Previous HopgoodGanim alerts have considered the enforceability of “permitted use” clauses and other restrictive covenants in commercial leases from the perspective of landlords responsible for imposing these restrictions on their tenants.
These types of clauses potentially raise issues under the general anti-competition provisions and “exclusive dealing” provisions of the Competition & Consumer Act 2010 (CCA). However, it is sometimes overlooked that these provisions can apply equally to clauses inserted into commercial leases at the request of the tenant.
Special Counsel Brett Bolton discusses further.
Restrictive covenants in commercial leases under the Competition and Consumer Act
The section of the CCA which applies specifically to covenants in leases and other real estate transactions (Section 45B) makes it unlawful for a landlord and tenant to agree to a provision which is likely to have an anti-competitive effect or purpose. In relation to leases, a covenant which restricts the right to use the premises for certain purposes will be unlawful if it has the effect of substantially lessening competition in any market in which either party operates. This issue gets interesting because while the CCA states that “exclusive dealing” includes restrictions or obligations imposed by a landlord on a tenant (Section 47(8)); what is the situation where the tenant is able, for whatever reason, to negotiate for the imposition of restrictions or obligations on the landlord?
For example, a shopping centre lease may contain a condition requiring the landlord not to grant another lease in the shopping centre for the purposes of any sports, amusement or recreation usage. Not only would such a provision be caught by section 45B, it could also constitute a form of “exclusive dealing” under section 47(4). Section 47(4) states that exclusive dealing can include the situation where a tenant acquires services (i.e. the lease) on the condition that the person from whom the tenant acquires the services (i.e. the landlord) will not supply services (i.e. another lease) of a particular kind or description to another party (i.e. the potential lessee of other premises in the centre).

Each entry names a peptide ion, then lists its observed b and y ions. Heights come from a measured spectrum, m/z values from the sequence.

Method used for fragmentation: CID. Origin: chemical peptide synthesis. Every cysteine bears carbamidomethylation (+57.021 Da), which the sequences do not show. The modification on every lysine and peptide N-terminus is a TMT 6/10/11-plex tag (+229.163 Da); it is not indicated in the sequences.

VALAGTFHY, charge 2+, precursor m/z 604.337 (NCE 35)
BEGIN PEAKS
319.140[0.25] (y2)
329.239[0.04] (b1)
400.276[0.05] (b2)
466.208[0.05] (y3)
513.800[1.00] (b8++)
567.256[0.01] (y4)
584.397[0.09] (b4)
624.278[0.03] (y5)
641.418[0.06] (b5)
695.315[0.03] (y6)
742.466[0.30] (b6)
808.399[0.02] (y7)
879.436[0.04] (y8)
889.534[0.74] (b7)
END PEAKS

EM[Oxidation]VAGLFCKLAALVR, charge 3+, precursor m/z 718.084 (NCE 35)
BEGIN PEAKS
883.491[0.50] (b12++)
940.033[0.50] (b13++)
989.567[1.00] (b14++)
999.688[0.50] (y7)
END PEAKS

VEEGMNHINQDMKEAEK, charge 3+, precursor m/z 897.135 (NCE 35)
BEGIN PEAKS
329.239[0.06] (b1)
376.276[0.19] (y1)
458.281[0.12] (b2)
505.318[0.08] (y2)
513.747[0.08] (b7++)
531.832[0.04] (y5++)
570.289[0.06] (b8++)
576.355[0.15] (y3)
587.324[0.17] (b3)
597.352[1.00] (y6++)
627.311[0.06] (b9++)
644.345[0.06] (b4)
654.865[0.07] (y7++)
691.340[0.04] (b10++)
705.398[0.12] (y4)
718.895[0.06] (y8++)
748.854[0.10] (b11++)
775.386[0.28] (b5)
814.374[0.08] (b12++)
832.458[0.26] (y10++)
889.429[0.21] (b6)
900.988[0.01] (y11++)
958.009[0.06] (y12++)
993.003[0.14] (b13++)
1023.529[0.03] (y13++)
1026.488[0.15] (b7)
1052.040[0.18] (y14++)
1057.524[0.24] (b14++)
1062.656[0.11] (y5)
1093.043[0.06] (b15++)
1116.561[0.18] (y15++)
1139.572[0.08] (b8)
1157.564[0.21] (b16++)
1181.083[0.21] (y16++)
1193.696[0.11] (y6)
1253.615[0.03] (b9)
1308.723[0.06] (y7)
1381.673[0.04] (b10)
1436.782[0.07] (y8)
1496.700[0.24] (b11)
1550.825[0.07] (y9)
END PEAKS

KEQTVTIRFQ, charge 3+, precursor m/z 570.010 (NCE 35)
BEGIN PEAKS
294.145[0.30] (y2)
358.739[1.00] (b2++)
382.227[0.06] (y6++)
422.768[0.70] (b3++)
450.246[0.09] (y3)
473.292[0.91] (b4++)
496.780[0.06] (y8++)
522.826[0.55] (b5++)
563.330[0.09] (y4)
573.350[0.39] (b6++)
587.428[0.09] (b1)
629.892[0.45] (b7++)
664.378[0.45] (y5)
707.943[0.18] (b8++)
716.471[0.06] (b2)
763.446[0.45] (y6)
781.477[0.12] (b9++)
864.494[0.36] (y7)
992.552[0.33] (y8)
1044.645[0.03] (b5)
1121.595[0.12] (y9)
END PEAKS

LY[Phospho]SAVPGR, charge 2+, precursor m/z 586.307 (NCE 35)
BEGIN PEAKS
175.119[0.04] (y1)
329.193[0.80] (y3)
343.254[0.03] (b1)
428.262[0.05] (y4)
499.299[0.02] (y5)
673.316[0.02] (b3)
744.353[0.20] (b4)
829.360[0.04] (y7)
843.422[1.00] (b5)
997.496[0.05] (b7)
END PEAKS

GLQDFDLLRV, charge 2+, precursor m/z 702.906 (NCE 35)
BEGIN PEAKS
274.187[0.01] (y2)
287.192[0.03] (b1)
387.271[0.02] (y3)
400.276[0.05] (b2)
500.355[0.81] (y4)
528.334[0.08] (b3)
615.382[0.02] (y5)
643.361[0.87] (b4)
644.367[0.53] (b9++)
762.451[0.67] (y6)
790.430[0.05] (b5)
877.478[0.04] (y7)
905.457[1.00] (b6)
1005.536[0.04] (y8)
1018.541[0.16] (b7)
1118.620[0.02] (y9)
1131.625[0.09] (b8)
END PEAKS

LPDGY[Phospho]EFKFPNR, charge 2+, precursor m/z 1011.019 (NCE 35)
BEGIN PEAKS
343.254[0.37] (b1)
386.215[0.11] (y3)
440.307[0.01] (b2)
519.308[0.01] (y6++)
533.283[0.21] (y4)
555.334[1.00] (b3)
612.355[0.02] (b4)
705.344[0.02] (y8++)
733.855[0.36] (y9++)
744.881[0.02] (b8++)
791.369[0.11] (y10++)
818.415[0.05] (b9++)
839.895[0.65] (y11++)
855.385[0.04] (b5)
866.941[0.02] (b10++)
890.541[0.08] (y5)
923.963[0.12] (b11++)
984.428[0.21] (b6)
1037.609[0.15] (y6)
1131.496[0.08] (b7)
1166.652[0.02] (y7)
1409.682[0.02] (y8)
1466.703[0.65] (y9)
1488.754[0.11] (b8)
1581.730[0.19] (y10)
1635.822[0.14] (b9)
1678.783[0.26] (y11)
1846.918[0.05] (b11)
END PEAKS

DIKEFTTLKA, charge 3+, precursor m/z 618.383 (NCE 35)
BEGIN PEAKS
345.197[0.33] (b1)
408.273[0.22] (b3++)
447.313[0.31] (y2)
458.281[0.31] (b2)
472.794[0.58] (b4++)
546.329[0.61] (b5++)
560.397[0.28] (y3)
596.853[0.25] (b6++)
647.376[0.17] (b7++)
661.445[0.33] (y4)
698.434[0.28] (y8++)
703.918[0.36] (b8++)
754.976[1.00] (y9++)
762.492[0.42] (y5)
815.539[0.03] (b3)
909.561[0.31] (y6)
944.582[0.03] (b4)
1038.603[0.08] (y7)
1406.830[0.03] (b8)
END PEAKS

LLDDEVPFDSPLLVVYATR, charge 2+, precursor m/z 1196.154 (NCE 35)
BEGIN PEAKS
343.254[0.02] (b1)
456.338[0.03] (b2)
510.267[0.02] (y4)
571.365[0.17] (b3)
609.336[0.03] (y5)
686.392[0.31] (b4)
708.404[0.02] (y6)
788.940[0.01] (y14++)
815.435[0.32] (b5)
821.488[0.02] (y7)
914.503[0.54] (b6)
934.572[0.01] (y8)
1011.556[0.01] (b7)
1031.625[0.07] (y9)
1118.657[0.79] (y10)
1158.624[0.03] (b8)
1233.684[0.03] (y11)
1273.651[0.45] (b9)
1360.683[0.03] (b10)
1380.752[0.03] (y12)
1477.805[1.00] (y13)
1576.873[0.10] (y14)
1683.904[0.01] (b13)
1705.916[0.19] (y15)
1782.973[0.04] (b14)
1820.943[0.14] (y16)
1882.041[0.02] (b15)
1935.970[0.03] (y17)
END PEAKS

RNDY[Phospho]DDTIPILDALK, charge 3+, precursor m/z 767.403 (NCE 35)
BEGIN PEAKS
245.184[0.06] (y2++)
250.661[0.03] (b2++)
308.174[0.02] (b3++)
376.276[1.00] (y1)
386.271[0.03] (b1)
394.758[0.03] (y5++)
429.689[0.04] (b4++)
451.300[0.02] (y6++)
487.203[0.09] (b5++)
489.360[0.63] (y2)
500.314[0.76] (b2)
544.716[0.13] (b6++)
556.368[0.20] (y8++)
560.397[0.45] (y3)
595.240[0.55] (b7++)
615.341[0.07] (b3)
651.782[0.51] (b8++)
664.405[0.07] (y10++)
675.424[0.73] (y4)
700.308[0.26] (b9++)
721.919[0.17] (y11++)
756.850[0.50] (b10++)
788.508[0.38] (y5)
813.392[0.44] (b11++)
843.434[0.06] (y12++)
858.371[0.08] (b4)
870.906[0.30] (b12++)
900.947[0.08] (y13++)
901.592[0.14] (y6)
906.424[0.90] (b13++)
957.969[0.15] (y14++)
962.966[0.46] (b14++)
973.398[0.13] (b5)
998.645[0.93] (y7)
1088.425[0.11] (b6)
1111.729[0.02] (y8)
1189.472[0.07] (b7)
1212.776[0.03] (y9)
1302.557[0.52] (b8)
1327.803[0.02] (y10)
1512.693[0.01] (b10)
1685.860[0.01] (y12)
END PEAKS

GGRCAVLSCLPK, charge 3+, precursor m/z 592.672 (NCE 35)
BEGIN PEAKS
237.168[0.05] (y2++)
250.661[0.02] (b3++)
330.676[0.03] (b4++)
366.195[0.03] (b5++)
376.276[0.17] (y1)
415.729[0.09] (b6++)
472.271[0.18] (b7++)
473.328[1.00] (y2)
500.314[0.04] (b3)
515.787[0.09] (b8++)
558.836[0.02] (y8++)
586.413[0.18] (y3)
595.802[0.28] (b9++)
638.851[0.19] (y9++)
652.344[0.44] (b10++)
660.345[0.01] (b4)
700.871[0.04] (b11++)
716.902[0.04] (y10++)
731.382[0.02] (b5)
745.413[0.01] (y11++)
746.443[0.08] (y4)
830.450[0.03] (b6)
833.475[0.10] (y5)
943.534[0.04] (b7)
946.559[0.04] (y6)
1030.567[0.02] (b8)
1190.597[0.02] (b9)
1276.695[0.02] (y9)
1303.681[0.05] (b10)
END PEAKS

However, the inclusion of such a restrictive covenant in a commercial lease will not, of itself, expose the tenant to liability under section 45B or section 47. Before there can be liability under either section, it must be demonstrated by the party asserting a breach that the restrictive covenant has, or is likely to have, the effect of substantially lessening competition in the relevant market.
The issue of market definition is rarely easy and is a matter on which reasonable economists can and do differ. However, the identification and definition of the relevant market is crucial. As a general rule, the smaller or narrower the market (in product or geographic terms), the higher the risk of a restrictive covenant in a lease being held to have a substantial anti-competitive effect in that market.
In relation to shopping centre leases (especially large regional shopping centres), a question arises as to whether they are capable of constituting a separate geographic market.
For example, in one case, the Judge was prepared to treat the Queen Victoria Building in Sydney as its own geographic market for the purposes of an interlocutory hearing. In another case ( ACCC -v- Liquor Land (Australia) Pty Ltd), Allsop J (as his Honour then was) concluded that the market was to be identified by reference to an area of approximately two kilometres around the relevant supermarket in each locality.
In a recent English decision, the Court took a very narrow view of the geographic scope of the market for “convenience goods” and judged it to be a “relatively short walking distance” from the small strip of retail shops in question. It is easy to see an Australian Court adopting a similarly narrow definition if the evidence indicates that consumers don’t usually travel further than a couple of kilometres to acquire products and services such as food and groceries, petrol, alcohol or medical services.
As a result, provisions in commercial leases and shopping centre leases stating that the landlord will not allow other tenants to lease premises in the shopping complex without the approval of existing tenants, could be unenforceable under the CCA if challenged. Indeed, the Australian Competition and Consumer Commission’s (ACCC) view is that such arrangements substantially affect competition (particularly in regional and more remote areas) because they allow present tenants to exclude potential competitors to their business.
Authorisation of restrictive covenants
Landlords and tenants however can seek authorisation from the ACCC for restrictive covenants that substantially lessen competition. The ACCC will grant authorisation if it is satisfied that the proposed restriction has some significant public benefit that outweighs the anti-competitive detriment. However, the authorisation process is time-consuming, cumbersome and expensive, and the ACCC must be satisfied that the benefits from the proposed restriction are “public” (and not, in reality, a private benefit to the party seeking authorisation).